The placing of a general stop and search on a statutory footing wasonly achieved by s.1 of the Police and Criminal Evidence Act 1984(PACE). However, the power has been in existence in some manner sincethe nineteenth century in order to empower the police to &lsquoharassmarginal sections of the population' . PACE gave the power to thepolice to stop and search anybody that they reasonably suspected ofcarrying prohibited articles for example a weapon or stolen goods . Asimilar statutory power had also existed before then but had beenlimited to drugs under s.23 of the Misuse of Drugs Act 1971. Again thissection takes the format that where an officer &lsquohas reasonable groundsto suspect that any person is in possession of a controlled drug' thenthey have a power to stop and search that person.
The Criminal Justice and Public Order Act (CJPOA) 1994 also providedthat an officer of superintendent rank or higher may authorise stop andsearches where that officer reasonably believes there may be incidentsof serious violence likely to occur in the police authority area . Inrecent years the model in the Criminal Justice and Public Order Act1994 has been extended into the Terrorism related statutory measures.In particular The Terrorism Act (TA) 2000 s.44 extended stop and searchpowers so that, where authorised by an assistant chief constable orhigher, then police officers could search people for anything thatcould be used in connection with terrorism, importantly can beexercised &lsquowhether or not the constable has grounds for suspecting thepresence of articles of that kind' . It is worth noting that the s.60power under the CJPOA, above, also allows for the constable to stopwhere there is no reasonable suspicion.
However whilst the CJPOA and TA are obviously of importance to fightspecific types of crime such as terrorism, football hooliganism andgang fights the powers under PACE are considered to be the more widelyused and more general of the powers in that it can apply to &lsquostolen orprohibited articles' with the latter having a very general definitionin s.1 (7). This naturally means that the level of discretionary powerdevolved on the individual constable is directly related to thejudicially regulated phase &lsquoreasonable suspicion' . It is clear thatthe courts are willing to police this test &ndash for example a &lsquoreasonable'suspicion will not include a vague assertion by another police officeras per DPP v. French nor will an order from a superior officer count asper O'Hara v. Chief Constable of The Royal Ulster Constabulary . Inthat case Lord Steyn cited numerous authorities that uphold a positionthat he described as being justified because of &lsquothe longstandingconstitutional theory of the independence and accountability of theindividual constable' . Lord Steyn went onto outline the generalproposition which applies to reasonable suspicion: there need not beoutright evidence amounting to a case, therefore a tip-off from thepublic may be sufficient, and hearsay information may be perfectlyvalid but a mere command or vague beliefs will not suffice.
Thus the above clearly illustrates that there needs to be a subjectivereason in the policeman's mind for the suspicion however there needsalso to be an objective part which causes the subjective suspicion.Whilst O'Hara highlighted that an informed tip-off could suffice asobjective grounds it is clear that &lsquo&hellipa person's race, age, appearanceor the fact that the person is known to have previous conviction cannotbe used alone or in combination with each other as a reason' . In factCode A of the Code of Practice for the exercise of the statutory stopand search powers specifically warns police officers of using suchcriteria as race or ethnicity because of the prohibitions in the RaceRelations (Amendment) Act 2000 . However, clearly the courts supportthe reasonable suspicion test as having a low threshold forsatisfaction and as long as there hasn't been clear discrimination andthe constable himself has other reasons then there is deference. Thiswas more concisely laid out in Castorina v. Chief Constable of Surreywhere Woolf, LJ highlighted the tri-partite nature of reasonablesuspicion: The subjective part requiring there to be an actualsuspicion on the part of the constable, whether it was reasonable whichwill be a matter of law for the judge and finally as long as it wasreasonable was the discretion used in accordance with the famousprinciples laid down in Associated Provincial Picture Houses Ltd v.Wednesbury Corporation . It is hard to see how the Wednesbury principleof &lsquounreasonableness' fits with a judicially determined principle ofreasonable suspicions: How could a constable have a reasonablesuspicion and then use his discretion stop in a manner &lsquoso unreasonablethat no reasonable authority [insert: Constable] could ever have cometo it' . In any case there have been numerous cases on these issues butthis appears to remain the core of the exercise of reasonablesuspicion. It also seems as though the courts have been lenient towardsthe police in defining what was reasonable and what constitutessuspicion: &lsquosuspicion in its ordinary meaning is a state of conjectureor surmise where proof is lacking: &lsquoI suspect but I cannot prove'.'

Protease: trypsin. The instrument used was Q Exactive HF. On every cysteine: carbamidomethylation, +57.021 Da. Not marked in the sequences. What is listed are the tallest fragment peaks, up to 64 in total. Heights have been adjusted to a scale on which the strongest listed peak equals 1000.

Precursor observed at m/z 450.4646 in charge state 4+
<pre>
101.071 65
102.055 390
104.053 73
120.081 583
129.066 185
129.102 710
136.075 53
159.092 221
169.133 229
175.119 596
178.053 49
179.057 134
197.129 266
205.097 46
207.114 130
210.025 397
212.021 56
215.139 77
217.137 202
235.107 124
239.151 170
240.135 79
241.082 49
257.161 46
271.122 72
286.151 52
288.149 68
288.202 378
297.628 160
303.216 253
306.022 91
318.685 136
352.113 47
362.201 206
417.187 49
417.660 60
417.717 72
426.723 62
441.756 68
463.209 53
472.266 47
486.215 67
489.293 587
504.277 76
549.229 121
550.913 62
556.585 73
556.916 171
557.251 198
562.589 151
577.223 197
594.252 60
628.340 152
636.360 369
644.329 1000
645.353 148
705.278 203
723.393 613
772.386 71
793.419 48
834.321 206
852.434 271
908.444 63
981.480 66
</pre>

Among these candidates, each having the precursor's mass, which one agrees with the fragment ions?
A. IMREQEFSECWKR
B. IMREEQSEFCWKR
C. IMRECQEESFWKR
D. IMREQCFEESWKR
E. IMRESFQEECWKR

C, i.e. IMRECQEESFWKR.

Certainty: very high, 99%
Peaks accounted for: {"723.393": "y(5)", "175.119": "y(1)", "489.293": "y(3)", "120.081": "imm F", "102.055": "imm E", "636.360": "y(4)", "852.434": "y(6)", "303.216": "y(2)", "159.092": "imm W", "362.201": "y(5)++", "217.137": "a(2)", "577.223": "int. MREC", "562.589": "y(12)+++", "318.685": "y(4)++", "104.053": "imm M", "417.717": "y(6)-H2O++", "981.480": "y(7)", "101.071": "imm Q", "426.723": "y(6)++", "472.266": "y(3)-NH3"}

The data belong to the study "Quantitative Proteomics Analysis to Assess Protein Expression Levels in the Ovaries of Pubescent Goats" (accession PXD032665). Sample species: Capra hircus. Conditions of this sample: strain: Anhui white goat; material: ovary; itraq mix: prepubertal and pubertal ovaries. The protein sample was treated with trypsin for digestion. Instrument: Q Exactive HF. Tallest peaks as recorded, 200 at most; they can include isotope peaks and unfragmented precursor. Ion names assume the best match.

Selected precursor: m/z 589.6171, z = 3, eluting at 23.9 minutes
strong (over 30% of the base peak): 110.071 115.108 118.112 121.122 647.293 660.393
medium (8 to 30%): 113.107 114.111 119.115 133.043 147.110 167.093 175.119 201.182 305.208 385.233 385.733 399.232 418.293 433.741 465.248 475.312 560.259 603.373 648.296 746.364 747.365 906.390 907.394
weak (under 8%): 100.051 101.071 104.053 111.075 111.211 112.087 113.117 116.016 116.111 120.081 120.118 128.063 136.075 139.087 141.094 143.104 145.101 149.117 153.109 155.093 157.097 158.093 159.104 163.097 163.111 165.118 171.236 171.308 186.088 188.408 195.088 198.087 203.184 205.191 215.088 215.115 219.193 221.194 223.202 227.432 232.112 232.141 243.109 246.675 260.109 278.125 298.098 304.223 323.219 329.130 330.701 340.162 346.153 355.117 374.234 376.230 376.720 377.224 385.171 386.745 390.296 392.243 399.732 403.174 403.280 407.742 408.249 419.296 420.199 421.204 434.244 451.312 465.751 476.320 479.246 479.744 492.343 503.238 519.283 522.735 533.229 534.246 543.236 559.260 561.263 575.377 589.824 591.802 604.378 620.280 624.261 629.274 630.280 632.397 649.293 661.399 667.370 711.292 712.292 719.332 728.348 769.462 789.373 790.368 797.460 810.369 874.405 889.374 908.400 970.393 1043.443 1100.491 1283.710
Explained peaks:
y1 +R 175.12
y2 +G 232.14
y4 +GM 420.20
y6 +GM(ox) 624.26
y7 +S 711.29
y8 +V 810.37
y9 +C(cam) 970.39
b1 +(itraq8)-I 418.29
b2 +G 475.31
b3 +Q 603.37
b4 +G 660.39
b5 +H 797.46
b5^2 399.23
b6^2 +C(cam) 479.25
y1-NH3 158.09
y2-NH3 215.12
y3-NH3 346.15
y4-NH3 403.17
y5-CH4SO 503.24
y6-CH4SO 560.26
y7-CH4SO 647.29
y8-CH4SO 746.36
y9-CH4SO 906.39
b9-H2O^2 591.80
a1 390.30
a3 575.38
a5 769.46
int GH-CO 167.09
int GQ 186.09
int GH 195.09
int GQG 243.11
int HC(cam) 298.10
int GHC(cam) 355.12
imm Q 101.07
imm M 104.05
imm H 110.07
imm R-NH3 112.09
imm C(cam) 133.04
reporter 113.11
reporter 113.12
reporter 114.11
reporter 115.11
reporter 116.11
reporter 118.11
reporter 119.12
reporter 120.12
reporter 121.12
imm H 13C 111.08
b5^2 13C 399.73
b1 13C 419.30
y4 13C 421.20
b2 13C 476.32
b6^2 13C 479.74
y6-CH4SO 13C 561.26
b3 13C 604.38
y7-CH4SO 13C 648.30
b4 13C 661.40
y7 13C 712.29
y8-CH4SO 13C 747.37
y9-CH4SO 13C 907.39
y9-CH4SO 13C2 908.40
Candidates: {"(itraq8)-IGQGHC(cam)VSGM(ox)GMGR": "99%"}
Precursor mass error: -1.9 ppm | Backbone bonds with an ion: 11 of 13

The statutory powers are widely drawn and as the foregoing highlightsthe judiciary are reluctant to impinge on the discretion of ordinaryconstables. However discretion per se is not a bad thing, in fact it isnecessary if a modern state is going to function. However, it is theempirically measured use of that discretion which is of the utmostconcern to all scholars of the law. However, criminological study haslong had a fascination, predominantly because of classical positivistlegal thinking and pre-occupation with the rule of law, with &lsquothe lackof control over behavior that is subject only to the internalconstraints of the individual and that is not subject either to formalrules and sanctions or to direct supervision' . What Dworkin called&lsquoStrong' discretion . The substantive provisions highlight this precisequality at the lowest level of the police hierarchy: the constable hasdiscretion and it is the most visible to ordinary members of thepublic. It is this reason that many commentators have chosen to focuson the use of this discretion: &lsquoIt is quintessentially a &lsquolowvisibility' decision&hellip, immune to effective accountability mechanisms,for, if officers do not record stops, then they are unlikely to come tolight' . Furthermore, as Waddington et al. make the point that thedecision of a police officer not to stop provides opportunities forabuses of discretion which are virtually undetectable .